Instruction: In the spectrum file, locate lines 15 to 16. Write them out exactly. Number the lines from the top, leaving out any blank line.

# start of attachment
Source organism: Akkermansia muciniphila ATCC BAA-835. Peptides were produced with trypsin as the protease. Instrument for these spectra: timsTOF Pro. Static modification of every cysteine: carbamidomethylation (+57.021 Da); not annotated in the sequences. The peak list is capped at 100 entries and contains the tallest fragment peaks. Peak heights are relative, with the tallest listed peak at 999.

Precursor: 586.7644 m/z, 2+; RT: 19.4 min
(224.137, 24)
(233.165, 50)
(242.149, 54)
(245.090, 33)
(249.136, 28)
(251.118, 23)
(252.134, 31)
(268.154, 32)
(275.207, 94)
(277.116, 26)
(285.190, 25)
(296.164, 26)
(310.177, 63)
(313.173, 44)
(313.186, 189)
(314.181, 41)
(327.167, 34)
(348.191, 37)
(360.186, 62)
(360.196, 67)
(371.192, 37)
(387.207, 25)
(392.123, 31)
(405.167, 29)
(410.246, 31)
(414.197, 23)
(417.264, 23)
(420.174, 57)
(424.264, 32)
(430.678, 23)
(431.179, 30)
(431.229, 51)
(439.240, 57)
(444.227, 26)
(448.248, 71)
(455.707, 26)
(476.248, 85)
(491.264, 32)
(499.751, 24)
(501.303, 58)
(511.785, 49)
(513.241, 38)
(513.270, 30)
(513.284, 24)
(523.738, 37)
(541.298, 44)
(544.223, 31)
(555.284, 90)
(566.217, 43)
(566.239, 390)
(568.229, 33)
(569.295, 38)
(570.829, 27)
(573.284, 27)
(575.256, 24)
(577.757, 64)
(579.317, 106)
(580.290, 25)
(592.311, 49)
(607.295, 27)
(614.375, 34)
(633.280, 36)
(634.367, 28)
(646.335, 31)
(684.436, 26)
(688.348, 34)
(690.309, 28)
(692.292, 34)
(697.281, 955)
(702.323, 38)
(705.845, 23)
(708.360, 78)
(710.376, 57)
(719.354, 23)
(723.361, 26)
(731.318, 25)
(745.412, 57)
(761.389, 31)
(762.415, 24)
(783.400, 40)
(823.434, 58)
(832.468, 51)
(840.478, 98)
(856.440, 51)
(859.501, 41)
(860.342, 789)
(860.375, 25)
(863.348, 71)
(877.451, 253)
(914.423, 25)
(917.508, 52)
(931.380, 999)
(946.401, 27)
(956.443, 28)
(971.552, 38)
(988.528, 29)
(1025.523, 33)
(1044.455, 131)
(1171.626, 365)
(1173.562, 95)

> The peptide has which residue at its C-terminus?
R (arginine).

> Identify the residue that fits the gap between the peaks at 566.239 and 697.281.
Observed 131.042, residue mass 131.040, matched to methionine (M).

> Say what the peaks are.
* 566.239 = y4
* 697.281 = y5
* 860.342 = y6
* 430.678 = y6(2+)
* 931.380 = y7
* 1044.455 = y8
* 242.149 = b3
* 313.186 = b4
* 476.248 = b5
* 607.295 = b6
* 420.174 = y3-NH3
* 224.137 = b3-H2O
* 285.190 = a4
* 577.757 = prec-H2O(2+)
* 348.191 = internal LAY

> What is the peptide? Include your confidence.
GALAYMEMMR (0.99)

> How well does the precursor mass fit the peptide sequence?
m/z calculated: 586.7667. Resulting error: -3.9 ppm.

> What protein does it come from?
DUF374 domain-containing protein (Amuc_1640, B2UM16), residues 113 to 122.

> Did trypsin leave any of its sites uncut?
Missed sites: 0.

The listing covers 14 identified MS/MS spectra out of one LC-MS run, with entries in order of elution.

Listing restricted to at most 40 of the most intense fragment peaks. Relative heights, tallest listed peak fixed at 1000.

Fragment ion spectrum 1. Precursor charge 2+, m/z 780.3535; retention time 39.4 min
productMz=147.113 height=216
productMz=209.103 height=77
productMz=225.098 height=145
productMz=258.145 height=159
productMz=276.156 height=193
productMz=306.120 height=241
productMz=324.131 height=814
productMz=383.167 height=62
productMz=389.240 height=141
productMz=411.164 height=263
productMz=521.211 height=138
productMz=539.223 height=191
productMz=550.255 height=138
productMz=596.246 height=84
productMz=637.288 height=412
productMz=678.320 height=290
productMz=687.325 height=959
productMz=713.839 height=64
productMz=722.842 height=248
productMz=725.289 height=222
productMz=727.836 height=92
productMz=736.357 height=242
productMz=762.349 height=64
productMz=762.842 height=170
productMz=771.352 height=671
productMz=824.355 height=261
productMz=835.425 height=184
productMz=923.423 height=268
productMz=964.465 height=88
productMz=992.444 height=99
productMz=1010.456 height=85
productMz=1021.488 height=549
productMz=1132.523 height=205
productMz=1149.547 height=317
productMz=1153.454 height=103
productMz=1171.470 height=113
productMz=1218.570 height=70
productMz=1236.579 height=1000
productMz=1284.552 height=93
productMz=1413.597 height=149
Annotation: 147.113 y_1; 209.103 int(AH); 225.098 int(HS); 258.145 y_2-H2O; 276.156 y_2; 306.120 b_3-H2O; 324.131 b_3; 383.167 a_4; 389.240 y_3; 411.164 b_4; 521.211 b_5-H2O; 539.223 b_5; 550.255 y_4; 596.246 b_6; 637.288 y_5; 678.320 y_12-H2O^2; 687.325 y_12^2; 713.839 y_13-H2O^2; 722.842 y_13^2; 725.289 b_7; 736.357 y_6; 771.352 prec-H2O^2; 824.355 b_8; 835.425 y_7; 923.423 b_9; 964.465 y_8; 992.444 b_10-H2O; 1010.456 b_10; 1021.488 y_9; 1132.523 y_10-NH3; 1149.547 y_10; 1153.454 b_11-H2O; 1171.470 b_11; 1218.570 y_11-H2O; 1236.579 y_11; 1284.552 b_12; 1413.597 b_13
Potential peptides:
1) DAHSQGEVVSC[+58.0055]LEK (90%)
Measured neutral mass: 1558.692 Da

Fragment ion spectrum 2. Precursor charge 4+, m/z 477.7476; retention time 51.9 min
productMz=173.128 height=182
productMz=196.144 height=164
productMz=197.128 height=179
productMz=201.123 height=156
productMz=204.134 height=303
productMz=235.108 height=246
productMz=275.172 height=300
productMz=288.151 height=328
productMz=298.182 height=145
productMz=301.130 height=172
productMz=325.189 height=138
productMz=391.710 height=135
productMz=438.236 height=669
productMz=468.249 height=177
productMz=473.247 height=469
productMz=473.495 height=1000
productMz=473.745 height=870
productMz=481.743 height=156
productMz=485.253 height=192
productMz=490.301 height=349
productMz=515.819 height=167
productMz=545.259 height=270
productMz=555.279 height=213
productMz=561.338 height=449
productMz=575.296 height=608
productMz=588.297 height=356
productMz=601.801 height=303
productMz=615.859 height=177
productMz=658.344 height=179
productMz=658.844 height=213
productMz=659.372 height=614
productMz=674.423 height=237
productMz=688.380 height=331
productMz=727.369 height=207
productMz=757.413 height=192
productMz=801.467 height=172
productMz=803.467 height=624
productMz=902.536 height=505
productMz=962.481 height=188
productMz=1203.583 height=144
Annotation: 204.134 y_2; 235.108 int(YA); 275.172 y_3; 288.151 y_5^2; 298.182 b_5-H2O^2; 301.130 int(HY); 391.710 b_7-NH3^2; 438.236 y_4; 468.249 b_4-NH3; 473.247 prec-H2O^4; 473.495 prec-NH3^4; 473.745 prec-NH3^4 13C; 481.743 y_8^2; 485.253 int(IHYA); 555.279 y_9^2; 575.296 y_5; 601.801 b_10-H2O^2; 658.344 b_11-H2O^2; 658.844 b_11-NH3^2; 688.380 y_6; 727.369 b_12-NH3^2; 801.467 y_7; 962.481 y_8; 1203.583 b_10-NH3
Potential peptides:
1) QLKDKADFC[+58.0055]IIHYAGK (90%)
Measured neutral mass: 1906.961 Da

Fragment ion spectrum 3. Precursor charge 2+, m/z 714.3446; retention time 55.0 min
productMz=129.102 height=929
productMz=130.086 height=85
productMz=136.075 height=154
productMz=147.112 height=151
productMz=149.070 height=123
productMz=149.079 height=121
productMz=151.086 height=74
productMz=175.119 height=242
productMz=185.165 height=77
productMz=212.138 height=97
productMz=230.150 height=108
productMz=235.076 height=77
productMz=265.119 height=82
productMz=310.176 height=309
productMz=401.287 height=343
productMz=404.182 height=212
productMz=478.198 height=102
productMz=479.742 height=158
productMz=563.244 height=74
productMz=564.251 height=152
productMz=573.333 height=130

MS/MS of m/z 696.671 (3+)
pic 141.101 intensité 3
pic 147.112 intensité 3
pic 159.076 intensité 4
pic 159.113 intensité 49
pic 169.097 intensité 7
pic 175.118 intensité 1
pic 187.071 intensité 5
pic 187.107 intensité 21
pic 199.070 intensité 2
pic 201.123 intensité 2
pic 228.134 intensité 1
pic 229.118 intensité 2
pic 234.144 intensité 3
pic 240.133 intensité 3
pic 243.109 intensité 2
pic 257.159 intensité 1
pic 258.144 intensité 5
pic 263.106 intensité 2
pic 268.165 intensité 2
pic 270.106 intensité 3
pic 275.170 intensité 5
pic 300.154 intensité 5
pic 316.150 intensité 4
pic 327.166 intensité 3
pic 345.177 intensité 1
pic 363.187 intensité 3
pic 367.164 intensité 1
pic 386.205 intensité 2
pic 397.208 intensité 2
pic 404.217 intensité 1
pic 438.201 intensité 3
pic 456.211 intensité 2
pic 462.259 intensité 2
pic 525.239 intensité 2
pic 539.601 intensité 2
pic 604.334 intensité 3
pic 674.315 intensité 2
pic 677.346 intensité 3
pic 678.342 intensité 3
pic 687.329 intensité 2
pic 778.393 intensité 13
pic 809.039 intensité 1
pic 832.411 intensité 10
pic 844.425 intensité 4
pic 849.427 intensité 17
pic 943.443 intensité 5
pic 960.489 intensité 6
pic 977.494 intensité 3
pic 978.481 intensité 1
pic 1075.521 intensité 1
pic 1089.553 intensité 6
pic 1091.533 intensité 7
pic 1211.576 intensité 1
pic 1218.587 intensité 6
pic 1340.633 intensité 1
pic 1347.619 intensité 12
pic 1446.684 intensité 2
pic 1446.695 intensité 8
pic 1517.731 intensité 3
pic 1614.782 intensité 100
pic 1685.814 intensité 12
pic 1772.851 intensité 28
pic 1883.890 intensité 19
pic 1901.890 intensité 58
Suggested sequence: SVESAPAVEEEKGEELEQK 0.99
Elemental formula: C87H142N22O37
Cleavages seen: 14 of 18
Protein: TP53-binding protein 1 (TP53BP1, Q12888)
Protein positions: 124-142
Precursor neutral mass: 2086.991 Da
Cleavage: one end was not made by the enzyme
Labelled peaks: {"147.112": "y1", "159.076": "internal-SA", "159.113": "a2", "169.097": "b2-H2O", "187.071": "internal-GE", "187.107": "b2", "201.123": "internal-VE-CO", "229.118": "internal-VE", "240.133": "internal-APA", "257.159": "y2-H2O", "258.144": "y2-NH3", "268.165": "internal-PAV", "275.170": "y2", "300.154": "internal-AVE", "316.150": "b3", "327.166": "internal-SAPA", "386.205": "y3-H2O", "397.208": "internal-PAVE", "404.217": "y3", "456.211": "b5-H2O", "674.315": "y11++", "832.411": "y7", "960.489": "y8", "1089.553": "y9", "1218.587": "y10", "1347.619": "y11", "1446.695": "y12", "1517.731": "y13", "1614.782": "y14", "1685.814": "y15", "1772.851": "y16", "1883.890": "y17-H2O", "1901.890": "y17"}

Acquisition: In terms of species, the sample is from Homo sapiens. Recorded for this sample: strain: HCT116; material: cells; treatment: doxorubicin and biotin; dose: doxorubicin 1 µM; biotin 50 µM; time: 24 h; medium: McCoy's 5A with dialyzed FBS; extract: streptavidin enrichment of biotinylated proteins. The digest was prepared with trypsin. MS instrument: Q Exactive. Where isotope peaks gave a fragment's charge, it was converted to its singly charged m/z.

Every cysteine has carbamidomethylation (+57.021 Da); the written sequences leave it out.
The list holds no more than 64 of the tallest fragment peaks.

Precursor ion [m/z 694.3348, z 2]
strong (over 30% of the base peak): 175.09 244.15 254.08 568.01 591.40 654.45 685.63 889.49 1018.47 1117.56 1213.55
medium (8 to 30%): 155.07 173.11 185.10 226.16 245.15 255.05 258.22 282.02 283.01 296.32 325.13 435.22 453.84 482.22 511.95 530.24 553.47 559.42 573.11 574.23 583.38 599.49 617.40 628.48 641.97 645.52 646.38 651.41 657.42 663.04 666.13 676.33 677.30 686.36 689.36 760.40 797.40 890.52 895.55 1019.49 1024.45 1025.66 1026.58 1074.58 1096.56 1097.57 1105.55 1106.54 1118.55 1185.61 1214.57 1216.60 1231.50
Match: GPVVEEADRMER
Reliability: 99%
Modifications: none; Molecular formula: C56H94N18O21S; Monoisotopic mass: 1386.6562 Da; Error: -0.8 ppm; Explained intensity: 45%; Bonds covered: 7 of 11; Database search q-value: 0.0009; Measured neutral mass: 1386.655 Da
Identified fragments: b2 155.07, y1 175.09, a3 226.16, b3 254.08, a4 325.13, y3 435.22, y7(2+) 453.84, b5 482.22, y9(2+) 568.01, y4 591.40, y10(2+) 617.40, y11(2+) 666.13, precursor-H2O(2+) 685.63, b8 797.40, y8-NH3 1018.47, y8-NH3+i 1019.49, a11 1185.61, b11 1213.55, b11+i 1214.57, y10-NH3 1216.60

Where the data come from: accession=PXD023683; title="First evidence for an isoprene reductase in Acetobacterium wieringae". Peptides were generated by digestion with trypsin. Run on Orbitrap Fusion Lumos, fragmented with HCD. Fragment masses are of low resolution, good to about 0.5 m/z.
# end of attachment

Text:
(310.177, 63)
(313.173, 44)